Isdore Guvamombe — THE elephant death toll from cyanide poisoning by poachers in Hwange National Park has risen to 64, amid indications the ecological disaster was the work of a syndicate sponsored by a South African businessman who used the deadly poison to kill elephants since 2009,albeit on a smaller scale, investigations have revealed.
Cyanide, is a fast-acting poison, that was stockpiled as a chemical weapon in the arsenals of both the Union of Soviet Socialist Republics and the United States in the 1950s and 1960s, and that requires up to a generation to bio-degrade on a large scale.
The poaching levels, however, reached fever pitch early this year as the nation focused on the constitutional referendum, the harmonised elections and United Nations World Tourism Organisation General Assembly, culminating in the horrendous poisoning that has claimed at least 64 elephants and other game in what Government has declared an ecological disaster.
Environmentalists say the effects of the cyanide are likely to take a generation to wear off as it is assimilated in crops and ground water to affect an even wider area from where it was administered.
The South African businessman who was only identified as Ishmael, reportedly used Chivhu farmer and businessman-cum-ivory buyer Farai Chitsa as his middleman to allegedly distribute 3kg of the deadly chemical among villagers in Pelandaba and Pumula areas of Tsholotsho.
Chitsa allegedly bought the cyanide at US$50 per kg through unorthodox means from a company in Bulawayo, circumventing laid-down dangerous substances procurement procedures that require a buyer to be licensed.
Chitsa allegedly recruited brothers, Sipho and Misheck Mafu, who in turn recruited other villagers into the syndicate that would enter the tinder dry Hwange National Park, make a salt, water and cyanide solution and either poison salt pans, where elephants normally dig holes to gambol on salty soil or fix into the ground metal and plastic containers with the deadly solution. Soon after drinking or gambolling on the solution, the elephants would die, within metres from the scene and there has been huge spiral effects befitting an ecological disaster, which has seen the death of primary predators such as lions, jackals and vultures, among others, after feeding on the contaminated carcasses.
In instances where the poachers used high concentrates of the cyanide, the level of carcass decomposition has been sporadic.
Buffalo and kudu that also frequent salt pans have been killed, although on a smaller scale.
Chitsa has since been arrested in Tsholotsho where he reportedly sought to collect elephant tusks, but ran out of luck, when a kombi he had hired to carry the contraband got stuck in the Kalahari sands.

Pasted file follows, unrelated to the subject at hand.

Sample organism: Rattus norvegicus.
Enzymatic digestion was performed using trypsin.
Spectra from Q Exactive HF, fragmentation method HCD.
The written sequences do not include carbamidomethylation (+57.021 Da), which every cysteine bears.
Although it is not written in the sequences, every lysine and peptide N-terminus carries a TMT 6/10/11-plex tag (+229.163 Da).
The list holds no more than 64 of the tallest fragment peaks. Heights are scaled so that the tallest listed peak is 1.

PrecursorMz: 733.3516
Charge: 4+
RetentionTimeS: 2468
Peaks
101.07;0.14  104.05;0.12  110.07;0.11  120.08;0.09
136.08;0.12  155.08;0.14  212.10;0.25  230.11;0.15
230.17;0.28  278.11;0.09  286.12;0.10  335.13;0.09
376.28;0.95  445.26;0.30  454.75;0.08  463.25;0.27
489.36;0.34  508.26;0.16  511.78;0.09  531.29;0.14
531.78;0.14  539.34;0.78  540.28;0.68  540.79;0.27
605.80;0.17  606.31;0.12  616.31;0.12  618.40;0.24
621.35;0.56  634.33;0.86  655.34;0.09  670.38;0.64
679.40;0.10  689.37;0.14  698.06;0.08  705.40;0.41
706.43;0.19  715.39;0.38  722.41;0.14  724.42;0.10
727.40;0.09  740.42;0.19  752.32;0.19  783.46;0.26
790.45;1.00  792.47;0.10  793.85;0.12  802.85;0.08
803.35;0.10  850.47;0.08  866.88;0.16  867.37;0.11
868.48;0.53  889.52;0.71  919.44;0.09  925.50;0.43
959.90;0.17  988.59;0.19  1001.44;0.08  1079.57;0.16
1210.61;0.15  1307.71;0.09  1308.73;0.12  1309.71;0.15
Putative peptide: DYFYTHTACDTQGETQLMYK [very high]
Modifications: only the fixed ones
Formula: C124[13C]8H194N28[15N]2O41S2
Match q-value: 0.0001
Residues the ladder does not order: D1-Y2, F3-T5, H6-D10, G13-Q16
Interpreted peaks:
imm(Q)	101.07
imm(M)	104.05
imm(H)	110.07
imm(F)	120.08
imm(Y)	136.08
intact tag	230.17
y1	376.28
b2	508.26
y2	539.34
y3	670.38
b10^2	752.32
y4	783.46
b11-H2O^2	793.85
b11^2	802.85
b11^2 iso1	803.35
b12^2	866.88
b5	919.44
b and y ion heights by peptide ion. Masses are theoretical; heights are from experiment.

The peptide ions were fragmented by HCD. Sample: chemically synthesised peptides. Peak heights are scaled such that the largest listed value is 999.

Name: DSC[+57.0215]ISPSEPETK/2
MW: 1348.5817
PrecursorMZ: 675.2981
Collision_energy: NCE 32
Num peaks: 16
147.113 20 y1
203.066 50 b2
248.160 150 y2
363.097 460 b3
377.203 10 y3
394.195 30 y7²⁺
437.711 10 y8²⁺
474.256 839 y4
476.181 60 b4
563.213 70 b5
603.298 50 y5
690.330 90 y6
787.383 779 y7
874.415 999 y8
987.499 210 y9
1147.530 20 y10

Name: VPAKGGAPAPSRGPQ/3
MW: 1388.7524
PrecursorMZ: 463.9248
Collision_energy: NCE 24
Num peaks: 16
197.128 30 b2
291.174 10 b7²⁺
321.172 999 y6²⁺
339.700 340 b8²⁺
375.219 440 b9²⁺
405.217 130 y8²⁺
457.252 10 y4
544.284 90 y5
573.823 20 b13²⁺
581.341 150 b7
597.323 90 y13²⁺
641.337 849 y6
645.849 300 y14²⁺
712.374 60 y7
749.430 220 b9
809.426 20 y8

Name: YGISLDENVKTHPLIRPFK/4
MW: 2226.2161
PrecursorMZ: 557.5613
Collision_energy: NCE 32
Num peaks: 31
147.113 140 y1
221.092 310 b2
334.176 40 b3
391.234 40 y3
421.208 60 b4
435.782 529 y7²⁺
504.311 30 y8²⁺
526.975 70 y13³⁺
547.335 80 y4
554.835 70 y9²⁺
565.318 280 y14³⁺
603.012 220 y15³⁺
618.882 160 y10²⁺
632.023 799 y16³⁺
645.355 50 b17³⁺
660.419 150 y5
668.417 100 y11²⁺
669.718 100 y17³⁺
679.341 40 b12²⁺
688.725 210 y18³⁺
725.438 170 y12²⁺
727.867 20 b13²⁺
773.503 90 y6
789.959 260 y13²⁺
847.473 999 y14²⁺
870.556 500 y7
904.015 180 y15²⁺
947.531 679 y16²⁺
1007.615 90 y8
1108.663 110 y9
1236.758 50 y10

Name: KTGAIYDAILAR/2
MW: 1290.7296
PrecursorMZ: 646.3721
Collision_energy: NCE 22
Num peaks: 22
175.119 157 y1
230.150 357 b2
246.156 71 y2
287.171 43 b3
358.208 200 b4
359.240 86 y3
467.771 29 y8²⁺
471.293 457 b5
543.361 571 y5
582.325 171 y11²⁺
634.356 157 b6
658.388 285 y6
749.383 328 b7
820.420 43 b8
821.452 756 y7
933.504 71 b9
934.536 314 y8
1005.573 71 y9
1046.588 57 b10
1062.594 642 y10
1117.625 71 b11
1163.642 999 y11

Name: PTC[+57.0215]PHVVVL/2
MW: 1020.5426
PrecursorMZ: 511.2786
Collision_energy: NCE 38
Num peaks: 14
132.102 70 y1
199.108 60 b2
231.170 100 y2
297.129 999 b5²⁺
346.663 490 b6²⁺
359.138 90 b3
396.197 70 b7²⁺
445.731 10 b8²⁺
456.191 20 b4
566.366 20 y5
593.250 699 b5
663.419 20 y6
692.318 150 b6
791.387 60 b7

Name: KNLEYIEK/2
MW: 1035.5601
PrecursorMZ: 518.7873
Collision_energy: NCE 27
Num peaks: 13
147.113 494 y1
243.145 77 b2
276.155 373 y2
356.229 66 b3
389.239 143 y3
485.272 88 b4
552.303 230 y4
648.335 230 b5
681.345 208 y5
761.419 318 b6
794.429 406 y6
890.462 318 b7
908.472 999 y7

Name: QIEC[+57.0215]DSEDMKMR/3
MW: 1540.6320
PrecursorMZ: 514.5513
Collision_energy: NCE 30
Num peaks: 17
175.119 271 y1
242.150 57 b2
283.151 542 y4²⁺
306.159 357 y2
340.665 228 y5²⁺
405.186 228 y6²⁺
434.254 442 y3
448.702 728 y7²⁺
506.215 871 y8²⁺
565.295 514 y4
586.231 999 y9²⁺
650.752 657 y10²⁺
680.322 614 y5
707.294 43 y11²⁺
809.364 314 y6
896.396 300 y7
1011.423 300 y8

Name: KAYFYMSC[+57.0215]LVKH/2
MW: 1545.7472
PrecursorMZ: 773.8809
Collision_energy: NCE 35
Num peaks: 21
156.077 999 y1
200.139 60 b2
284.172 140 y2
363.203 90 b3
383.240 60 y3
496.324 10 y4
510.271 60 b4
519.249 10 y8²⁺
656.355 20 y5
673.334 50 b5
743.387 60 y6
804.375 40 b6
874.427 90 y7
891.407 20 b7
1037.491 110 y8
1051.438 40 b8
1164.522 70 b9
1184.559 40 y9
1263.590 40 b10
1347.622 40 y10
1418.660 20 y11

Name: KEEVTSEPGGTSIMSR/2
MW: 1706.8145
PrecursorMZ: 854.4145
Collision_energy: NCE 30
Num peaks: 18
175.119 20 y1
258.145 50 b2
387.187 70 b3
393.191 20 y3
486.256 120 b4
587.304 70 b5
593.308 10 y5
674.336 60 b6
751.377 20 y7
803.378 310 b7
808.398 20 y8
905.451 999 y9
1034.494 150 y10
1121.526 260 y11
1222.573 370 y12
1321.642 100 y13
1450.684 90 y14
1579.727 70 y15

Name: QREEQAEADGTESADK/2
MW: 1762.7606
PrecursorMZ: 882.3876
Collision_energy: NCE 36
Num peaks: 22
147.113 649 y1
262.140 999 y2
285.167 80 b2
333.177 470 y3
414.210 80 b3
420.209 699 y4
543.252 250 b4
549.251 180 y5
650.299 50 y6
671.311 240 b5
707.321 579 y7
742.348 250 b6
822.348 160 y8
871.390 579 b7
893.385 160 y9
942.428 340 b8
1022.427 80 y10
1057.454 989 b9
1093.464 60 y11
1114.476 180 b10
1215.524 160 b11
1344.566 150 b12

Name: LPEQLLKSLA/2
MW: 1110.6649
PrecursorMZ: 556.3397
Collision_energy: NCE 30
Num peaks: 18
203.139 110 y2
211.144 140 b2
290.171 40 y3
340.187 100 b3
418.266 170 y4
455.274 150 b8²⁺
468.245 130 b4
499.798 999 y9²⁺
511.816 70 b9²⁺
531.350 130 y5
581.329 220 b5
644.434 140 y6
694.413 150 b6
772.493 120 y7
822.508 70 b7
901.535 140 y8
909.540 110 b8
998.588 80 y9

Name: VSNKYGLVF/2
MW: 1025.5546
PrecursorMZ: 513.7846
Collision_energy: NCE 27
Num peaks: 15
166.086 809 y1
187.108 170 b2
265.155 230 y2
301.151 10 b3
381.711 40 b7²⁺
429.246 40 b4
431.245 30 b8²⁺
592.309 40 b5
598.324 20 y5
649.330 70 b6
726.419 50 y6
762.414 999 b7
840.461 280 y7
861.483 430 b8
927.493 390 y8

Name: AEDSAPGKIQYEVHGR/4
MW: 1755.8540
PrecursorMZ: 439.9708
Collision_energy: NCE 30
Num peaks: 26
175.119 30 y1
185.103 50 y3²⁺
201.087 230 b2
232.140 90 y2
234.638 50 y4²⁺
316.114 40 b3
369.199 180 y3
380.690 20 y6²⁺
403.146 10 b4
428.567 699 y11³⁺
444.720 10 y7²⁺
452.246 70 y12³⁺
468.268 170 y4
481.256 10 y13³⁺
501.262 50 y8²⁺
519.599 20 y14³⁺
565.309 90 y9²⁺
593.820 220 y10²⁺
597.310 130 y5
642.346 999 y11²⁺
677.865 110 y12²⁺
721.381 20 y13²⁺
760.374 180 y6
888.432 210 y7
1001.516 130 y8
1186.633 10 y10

A combined operation between police and National Parks and Wildlife Management Authority rangers has combed the communal lands and recovered 19 tusks, cyanide and wire snares.
Some of the suspects, including the Mafu brothers, have been forthcoming with information and have since been taken for indications.
"The Mafu brothers accounted for 18 elephants. But the total has come to 64. The other villager accounted for 15 alone. We discovered that some of the tusks had also been sold and for instance, the villagers were paid a paltry US$700 for nine tusks in one incident. They are doing it for that little.
"We took them for indications and they showed us all the cyanide traps and they knew each and every position. They were even leaving behind carcasses with smaller tusks," said Hwange Parks area manager My Trumber Jura.
Police Assistant Commissioner Micheck Mabunda yesterday said the joint operation with parks had been successful. "Our joint operation ended today. It was successful in that we managed to recover ivory, we managed to account for some of the culprits and we managed to get information that we can use in the future. That was very successful in my view. "Going forward, there is however, need to come up with a comprehensive patrol system which uses even helicopter flights. We need greater presence in the areas like what is done on the Botswana side.
"Our Pandematenga Border Post would be the most ideal place to operate flights from. At the moment, poachers run away from flights in Botswana and once they are in our territory, we cannot do the same. An aircraft is needed but of course, in the final analysis, ground patrols are the best for anti-poaching," he said.
This is the first poaching disaster of its kind in Zimbabwe and has forced Government to re-think and come up with new solutions to combat rampant poaching.